Tuesday, May 22, 2012

Of the city walls of Beijing;

I continued my morning jet-lagged walk around Beijing and found a section of the old city walls. China loves big walls. Everyone knows of the Great Wall of China, but there are so many other walls in China. Many old cities of China have segments of the past defensive walls still standing. Beijing's wall system mainly dates to the 1400s, but over the 20th century there were slowly dismantled to make way for railroads and an inner-city freeway. Now, all that remains are a few sections of wall with several gate and watch towers scattered around the city.

This is the Dongbianmen section of the wall I visited. You can see the restored wall section and the watchtower in the background.
A map of Beijing's old defensive wall system with the Dongbianmen wall section I saw marked.
Some areas of the wall have been restored while others are kept in a crumbling state. The section I visited had a large area which had been made safe to walk atop and an old unrestored section that stretched for another mile through the city. Most noticeable is the 30 meter high watchtower which was first built in 1440. It was a large defensive tower built at the Southeast corner of the city walls. In the past it would have been filled with hundreds of archers ready to fire arrows out from its 144 square windows. Today it is a museum about the city walls of China.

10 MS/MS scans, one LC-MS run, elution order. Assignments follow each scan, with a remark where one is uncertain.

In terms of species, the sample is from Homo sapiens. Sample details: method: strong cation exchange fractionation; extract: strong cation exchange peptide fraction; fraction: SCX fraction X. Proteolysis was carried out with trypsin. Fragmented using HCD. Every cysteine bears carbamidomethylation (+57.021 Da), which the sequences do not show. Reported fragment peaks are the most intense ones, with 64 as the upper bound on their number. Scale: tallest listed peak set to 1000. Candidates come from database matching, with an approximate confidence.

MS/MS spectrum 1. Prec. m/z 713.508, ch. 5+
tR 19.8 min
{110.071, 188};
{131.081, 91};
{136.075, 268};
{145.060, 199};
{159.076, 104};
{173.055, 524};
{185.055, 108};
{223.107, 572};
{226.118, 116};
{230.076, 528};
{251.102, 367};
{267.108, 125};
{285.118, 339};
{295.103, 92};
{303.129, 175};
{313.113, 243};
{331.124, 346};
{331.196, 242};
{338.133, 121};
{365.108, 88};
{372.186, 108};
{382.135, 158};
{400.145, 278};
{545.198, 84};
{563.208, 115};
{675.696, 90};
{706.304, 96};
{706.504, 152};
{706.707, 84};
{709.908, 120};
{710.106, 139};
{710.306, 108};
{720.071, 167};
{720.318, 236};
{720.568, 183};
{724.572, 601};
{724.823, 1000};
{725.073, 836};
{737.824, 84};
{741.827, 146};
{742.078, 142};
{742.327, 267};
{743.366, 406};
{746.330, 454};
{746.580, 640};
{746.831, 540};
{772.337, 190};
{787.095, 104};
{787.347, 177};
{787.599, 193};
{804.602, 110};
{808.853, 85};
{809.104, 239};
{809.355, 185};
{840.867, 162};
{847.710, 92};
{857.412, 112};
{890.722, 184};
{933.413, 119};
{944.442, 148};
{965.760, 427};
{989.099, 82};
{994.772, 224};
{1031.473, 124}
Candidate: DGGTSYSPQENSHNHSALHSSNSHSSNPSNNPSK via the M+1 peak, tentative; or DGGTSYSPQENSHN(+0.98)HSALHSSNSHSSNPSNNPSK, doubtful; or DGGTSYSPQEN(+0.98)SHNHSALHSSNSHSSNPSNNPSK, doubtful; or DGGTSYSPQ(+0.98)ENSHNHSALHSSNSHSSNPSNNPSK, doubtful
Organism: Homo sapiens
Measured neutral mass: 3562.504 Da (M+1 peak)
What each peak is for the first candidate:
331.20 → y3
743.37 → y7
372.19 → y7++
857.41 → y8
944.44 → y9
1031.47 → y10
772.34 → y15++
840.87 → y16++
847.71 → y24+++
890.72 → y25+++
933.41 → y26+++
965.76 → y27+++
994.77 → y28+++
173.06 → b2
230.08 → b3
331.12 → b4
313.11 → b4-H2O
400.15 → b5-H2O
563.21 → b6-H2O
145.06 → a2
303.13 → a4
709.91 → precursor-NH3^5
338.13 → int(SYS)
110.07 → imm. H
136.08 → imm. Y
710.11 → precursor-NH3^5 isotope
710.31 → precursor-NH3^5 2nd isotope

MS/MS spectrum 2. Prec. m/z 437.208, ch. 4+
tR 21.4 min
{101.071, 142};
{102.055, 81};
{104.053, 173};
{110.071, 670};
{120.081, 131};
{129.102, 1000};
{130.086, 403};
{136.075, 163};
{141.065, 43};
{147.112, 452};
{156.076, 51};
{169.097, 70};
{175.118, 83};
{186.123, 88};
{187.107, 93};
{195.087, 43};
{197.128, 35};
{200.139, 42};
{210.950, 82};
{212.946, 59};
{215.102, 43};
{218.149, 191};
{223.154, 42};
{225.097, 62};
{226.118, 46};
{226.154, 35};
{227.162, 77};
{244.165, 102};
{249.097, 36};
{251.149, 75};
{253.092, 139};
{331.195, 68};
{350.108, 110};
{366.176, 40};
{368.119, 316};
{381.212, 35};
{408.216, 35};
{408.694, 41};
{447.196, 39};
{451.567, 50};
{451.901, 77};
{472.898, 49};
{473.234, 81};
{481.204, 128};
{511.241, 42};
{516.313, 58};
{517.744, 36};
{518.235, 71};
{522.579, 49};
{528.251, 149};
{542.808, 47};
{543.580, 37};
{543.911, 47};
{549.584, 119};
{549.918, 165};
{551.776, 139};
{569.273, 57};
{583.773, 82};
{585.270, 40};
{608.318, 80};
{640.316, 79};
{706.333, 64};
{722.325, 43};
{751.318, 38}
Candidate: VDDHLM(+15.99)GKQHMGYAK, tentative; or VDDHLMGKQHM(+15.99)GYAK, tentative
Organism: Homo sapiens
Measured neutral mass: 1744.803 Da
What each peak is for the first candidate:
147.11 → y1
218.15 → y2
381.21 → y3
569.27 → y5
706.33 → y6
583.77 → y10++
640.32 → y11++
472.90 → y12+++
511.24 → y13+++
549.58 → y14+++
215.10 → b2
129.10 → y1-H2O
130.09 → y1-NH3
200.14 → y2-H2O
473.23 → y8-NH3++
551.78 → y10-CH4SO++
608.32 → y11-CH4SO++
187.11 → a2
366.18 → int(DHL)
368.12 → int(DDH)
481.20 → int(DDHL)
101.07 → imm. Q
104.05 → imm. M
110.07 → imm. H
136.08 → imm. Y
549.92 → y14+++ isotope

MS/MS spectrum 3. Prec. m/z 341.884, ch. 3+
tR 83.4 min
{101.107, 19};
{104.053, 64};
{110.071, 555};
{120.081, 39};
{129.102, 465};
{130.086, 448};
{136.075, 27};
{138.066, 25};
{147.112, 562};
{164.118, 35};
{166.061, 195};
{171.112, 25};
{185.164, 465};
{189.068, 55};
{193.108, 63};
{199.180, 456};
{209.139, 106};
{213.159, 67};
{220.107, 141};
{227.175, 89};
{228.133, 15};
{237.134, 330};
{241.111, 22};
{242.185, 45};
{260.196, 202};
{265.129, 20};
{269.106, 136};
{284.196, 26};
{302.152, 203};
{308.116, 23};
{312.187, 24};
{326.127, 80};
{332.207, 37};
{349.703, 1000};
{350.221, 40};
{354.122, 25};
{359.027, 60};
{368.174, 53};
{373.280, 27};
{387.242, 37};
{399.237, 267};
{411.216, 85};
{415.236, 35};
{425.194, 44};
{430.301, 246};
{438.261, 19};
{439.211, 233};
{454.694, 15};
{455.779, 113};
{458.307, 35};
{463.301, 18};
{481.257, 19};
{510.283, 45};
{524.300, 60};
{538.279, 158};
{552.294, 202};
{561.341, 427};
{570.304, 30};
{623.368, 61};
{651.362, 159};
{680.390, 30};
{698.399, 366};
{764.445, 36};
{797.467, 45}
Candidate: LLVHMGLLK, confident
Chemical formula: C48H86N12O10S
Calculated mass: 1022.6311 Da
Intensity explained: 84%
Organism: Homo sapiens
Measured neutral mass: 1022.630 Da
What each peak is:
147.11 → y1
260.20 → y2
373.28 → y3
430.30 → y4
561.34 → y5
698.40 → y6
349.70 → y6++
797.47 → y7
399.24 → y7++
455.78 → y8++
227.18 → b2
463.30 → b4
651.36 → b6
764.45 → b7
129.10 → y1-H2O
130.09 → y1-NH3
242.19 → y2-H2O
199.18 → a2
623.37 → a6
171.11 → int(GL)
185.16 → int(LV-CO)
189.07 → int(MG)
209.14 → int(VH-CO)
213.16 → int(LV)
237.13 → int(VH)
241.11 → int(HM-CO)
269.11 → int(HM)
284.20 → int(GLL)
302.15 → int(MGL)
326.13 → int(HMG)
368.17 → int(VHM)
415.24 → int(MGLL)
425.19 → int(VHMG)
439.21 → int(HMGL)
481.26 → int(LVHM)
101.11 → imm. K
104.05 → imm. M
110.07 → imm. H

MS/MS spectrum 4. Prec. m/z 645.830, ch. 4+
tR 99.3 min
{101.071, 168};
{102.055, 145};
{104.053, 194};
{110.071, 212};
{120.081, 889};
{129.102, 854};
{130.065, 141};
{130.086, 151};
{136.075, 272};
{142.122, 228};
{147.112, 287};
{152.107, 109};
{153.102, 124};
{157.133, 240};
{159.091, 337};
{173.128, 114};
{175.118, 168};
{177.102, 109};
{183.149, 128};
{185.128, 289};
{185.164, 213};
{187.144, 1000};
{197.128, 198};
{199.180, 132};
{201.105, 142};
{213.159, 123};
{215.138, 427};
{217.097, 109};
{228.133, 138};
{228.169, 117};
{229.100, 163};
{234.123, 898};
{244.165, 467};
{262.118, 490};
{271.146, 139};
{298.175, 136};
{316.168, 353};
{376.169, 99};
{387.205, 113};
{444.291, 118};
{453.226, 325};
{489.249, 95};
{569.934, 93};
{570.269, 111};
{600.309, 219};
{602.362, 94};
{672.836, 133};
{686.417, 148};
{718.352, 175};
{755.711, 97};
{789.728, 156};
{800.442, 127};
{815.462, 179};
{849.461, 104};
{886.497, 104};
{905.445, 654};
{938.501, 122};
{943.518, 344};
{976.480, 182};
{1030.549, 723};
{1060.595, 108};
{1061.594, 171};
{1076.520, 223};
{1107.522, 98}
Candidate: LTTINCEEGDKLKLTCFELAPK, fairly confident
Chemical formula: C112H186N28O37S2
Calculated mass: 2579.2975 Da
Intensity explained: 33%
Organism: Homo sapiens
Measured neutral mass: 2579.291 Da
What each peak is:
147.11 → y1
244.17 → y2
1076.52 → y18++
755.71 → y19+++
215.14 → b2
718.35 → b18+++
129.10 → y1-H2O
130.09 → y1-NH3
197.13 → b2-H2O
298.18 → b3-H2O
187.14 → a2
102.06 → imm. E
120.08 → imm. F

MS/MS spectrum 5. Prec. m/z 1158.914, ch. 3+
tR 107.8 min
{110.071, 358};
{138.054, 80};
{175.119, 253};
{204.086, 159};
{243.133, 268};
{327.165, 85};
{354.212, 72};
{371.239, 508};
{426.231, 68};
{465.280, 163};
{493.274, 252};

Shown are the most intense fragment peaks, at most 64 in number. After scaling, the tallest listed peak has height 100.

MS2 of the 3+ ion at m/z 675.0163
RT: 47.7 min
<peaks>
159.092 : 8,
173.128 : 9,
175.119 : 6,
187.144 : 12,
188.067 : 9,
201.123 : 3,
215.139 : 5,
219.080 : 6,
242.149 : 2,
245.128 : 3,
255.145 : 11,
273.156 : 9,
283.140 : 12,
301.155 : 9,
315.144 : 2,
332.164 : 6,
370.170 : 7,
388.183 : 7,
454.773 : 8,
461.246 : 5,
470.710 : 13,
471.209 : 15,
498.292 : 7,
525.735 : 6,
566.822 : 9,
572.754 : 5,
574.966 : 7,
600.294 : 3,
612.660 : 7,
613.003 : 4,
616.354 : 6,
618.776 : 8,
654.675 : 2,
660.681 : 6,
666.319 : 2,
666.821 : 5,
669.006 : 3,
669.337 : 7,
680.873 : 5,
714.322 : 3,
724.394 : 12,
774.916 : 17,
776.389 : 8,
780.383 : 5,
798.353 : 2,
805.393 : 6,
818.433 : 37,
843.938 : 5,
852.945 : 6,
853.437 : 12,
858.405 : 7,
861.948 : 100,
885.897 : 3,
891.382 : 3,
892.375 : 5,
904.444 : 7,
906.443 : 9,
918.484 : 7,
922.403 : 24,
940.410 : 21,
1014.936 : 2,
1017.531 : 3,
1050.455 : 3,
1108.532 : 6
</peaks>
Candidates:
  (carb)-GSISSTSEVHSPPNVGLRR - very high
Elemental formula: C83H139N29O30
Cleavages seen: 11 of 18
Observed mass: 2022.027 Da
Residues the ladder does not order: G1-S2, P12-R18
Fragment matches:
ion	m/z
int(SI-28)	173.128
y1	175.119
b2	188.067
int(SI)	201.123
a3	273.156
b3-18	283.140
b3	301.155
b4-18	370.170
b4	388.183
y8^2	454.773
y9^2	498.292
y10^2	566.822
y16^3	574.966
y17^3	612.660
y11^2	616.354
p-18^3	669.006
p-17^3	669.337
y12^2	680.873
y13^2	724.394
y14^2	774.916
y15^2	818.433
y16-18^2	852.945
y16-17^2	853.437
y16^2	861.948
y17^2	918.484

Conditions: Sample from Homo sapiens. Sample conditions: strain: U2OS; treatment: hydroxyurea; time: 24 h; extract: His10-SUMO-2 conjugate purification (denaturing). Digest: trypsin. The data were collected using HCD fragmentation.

China's largest corner tower.
The same watchtower in 1895. What was once a moat along the wall, is now a small park.
A 1900-1930 shot of the tower with a camel train.

A view looking down the unrestored section of the wall.
The backside of the watchtower.
The walls of Beijing kept invaders out of the city for centuries. It wasn't until the 20th century that walls were taken by foreign armies. In response to the anti-European Boxer Rebellion in China, in 1900 an army of eight European and American armies attacked Beijing. The city walls held for two days against the cannons and 20,000 Anglo troops. The troops overran the wall and entered the city where they looted, raped, and killed before capturing the city and forcing China to pay the equivalent to $60 billion in war reparations.

An American painting showing the August 14th, 1900 Allied Relief Expedition assault on the outer walls of Peking.
A Chinese cannon on the restored wall section.
The damaged tower after several days of bombardment.
When the Anglo forces took over this section of the wall they carved their names and dates into the walls bricks. The Chinese call it "criminal evidence left by the Russian and American invaders."
One of the buildings on the wall.
After the Anglo invasion in 1900 arches were cut into the wall to open the city up to the growing rail system.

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